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Newsletter Archives > Monthly Health Newsletter: September 2011 Health Newsletter

September 2011 Health Newsletter

Current Articles

» Update from Dr. Feldman and Susan Feldman
» Chiropractic - The Knock Out Punch for Migraines & Dizziness
» Get More Sleep and Lose Weight!
» Survey: Chiropractic Care Outperforms All Other Back Pain Treatments...
» September is Pain Awareness Month

Update from Dr. Feldman and Susan Feldman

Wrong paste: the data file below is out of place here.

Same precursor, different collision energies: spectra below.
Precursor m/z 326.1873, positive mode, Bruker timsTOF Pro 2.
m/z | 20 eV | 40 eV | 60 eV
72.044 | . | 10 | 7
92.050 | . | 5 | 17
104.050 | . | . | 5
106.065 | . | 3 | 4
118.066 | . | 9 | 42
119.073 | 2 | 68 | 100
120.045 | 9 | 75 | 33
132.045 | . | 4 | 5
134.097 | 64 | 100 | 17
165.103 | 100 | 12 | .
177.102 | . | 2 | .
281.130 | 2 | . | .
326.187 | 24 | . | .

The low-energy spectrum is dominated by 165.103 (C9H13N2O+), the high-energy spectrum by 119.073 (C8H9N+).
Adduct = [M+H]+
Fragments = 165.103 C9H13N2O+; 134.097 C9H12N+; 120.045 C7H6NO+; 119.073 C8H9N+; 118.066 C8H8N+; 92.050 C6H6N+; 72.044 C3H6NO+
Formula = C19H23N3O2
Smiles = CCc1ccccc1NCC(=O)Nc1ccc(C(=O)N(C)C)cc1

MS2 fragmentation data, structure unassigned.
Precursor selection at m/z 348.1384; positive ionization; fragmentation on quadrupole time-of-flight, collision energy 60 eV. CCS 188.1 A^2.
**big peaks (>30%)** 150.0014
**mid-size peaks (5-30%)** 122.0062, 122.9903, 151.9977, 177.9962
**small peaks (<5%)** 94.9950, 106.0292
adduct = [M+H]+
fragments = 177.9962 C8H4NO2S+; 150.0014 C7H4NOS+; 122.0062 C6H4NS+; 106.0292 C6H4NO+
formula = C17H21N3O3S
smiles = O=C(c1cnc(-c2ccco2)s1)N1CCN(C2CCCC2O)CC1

Hola, and heartfelt greetings from SMA. You all have been close on my mind, but we have been exceedingly busy! The process of moving, traveling, moving in, and settling in has been immense. The cultural shift of living as an “extranjero” utilizes a distinctly different language and operating system that is life changing. We are finally feeling settled in. We live in a lovely, very comfortable house. It has a big back yard filled with birds. Friends seem to be flocking in, as well. There is an openness, inquisitiveness and warmth found between like-minded expatriates. San Miguel is a bit like Berkeley in that there are large numbers of artists, writers, musicians, dreamers, eco-warriors and other types of people whose unifying thread may be best described as that they prefer to live outside the box - and outside of the country while they are at it. There is a natural curiosity in everyone we meet about each other, and what gifts each person might be able to bring to the community. Our early contribution was to create a parallel “Burning Man” party for all those people who may or may not have been to, or even heard of the event that just happened this past week, and the enthusiasm was enormous. People came in costume and ate and drank and danced. A group of musicians showed up that were shockingly talented. It was almost like having Santana playing in our back yard. We burned “Pinata Man”, and we fortuitously found the pyrotechnics guy in San Miguel to rig up him with rockets and roman candles so he spun and sprayed sparks everywhere. It was a smashing success, and we cemented many new friendships. The downside, though, was that we didn’t think to put our dog, Athena, upstairs during the fireworks portion, and she got spooked and took off. Then it rained 2 or 3 inches and further freaked her out, I am sure. Thankfully, she was returned to us 4 days later, thanks to an all points bulletin on the radio and posters offering a substantial reward. She had been adopted into a nearby rancho, and a friend of the people of the rancho who’s dog had died asked if she could have one of their many dogs, and was offered Athena. She was going to take her, and then saw the poster, and they all split the reward. Everyone, including Athena, is very happy now. I have been keeping a blog, in which I write about our lives and thoughts and Susan has posted many pictures on her Facebook page. It is hard to put in a nutshell, but I would say, by and large the people in Mexico are more connected to their family, their community, culture and religion than we are in Berkeley, and by and large get along with much, much less. I would guess that they are probably happier as a whole and feel less isolated than many Bay Area people do. Life is materially more spare, but seems to me less stressful at the same time. I find myself encountering many locals and expats whom I considered fairly self-actualized in the sense that they are comfortable in their own skin, however their gifts present themselves. Self confidence and humility in the right proportions might be another way to explain it. Danger and tragedy hovers in the background, however, and life is an existential balance every day. How do we comfortably go out for a well deserved night on the town (there was an amazing chamber music festival last month. Last night we went to see a percussion group that could have played Yoshi’s on a Friday night. Excellent restaurants and bars abound, with prices 1/3 to ˝ Berkeley prices.) when there is a Guatemalan boy on the tracks asking for spare change so he can eat and drink enough to catch the next boxcar to the border, families rummage for recycling (sound familiar?) Fortunately most expatriates around here tend to do something personally and with organized groups to support the local needs of people and animals, and we are all enriched by the kind and courteous people who by and large give everyone their best side. The rest is really doing my body a lot of good. I adjust one person every week or two, basically, and that is my chiropractor, a Canadian expat and a former body building champion. I probably should have picked a smaller chiropractor to exchange treatments with but he has good hands and is taking great care of me, Susan is exploring beginning her craniosacral practice at a healing center called Lifepath run by a psychotherapist that is exquisitely situated in a 300 year old colonial mansion. I have given myself the goal of simultaneously studying advanced Spanish and light force chiropractic and osteopathic techniques, as well as starting a bilingual men’s group. It is a time of internal processing for me and I look forward to the upcoming months. I welcome any and all contact with you all. You may reach us at [email protected], or Facebook or Skype us by finding Ethan Feldman or Susan Feldman in San Miguel de Allende, Mexico. We would love to chat. This is also a wonderful area to visit, if you want to come and say hello, and if you are worried about the safety of traveling in Mexico, this place is safer than Berkeley, and most people who work or live in and around downtown or tourist centers speak some English. The weather, culture, and hot springs are all fabulous. Abrazos (hugs), Ethan and Susan